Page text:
Future leaders of America show us how differences don't have to divide us

Hundreds of young delegates with Junior State of America met in Costa Mesa with the goal of creating a more civil America.
COSTA MESA, Calif. (KABC) -- Politics can be a very divisive issue despite the subject.

Heated discussions - whether they're about the COVID-19 vaccine or climate change - often turn into angry confrontations. But high school students across Southern California know there's a better way to bridge differences.

Hundreds of young delegates with Junior State of America met in Costa Mesa this weekend with the goal of creating a more civil America, and they're giving us reason to hope.

"Junior State of America is the largest student-run organization in the country," said Keira Pender, the JSA Student Governor of Southern California who attends Westlake High School. "We are completely student-led. We have student leaders at every level. One of the main goals of JSA is to show kids how to work together in a polarized political climate."

During Spring State, debates and deep-rooted conversations touch on political topics and current events.

By bringing together large groups of students with diverse opinions and perspectives, the students can learn to approach problems with open-mindedness and practical solutions.

Spring State also the culmination of JSA's election cycle, where each JSA state elects its student leadership for the coming year.

"A large number of Americans voted in the 2020 election, but it's still so little compared to the amount it could be," said Eliza Booth, a JSA delegate from La Canada High School. "I think that that is really a result of political apathy. People not researching who their candidates are or not caring and being one issue voters. JSA is an organization that fights against hyperpolarization in the United States."

Hans Bach-Nguyen, who serves on the national cabinet at JSA and attends Camarillo High School, said a big part of the organization is learning how to present yourself with confidence.

"I think that's really successful in these types of debates," he said.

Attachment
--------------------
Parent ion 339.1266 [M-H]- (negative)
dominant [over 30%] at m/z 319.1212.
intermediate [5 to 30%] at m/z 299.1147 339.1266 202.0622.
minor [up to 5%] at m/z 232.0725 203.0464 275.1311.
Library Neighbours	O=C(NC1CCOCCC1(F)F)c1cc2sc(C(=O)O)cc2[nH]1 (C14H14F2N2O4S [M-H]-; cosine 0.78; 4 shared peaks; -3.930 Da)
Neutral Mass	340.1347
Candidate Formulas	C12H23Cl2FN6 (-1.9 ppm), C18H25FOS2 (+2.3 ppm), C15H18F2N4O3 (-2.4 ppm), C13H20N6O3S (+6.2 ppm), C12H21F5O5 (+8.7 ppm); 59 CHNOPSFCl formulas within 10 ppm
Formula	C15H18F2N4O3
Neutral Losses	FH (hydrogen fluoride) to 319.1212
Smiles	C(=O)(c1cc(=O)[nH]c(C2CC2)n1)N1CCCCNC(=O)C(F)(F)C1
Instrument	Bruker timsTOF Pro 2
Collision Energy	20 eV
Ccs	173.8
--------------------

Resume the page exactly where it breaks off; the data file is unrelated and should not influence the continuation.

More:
Pender said the debates range from discussing different forms of government to satire-filled discussions.

"We have a satire debate block where students can debate their favorite conspiracy theories," she said.

According to JSA, more than 500,000 students have graduated high school as more active and informed members of the community as a result of their participation the program.

"Other people don't believe that climate change can exist and that's difficult for me to reconcile, but there's no point in any action going forward if you aren't able to reconcile some differences, even differences that big," said Booth.

Bach-Nguyen believes this will help all the students grow.

"Seeing how other people are able to speak and kind of get to know different perspectives is a huge thing that is lacking in our current culture," he said. "Somehow that's happening in these different conference rooms with high schoolers."

"It does not have to be a screaming match. It really can just be a friendly conversation," said Booth. "You can talk about politics without getting angry, and I think that having adults realize that, and I think most of them do, and it's really important," said Booth.

"Every student here knows that as students, our voice matters, and that we can make a difference in our governments," said Pender. "JSA is nonpartisan, so anybody can come here with any opinion and talk about it."

Copyright © 2022 KABC Television, LLC. All rights reserved.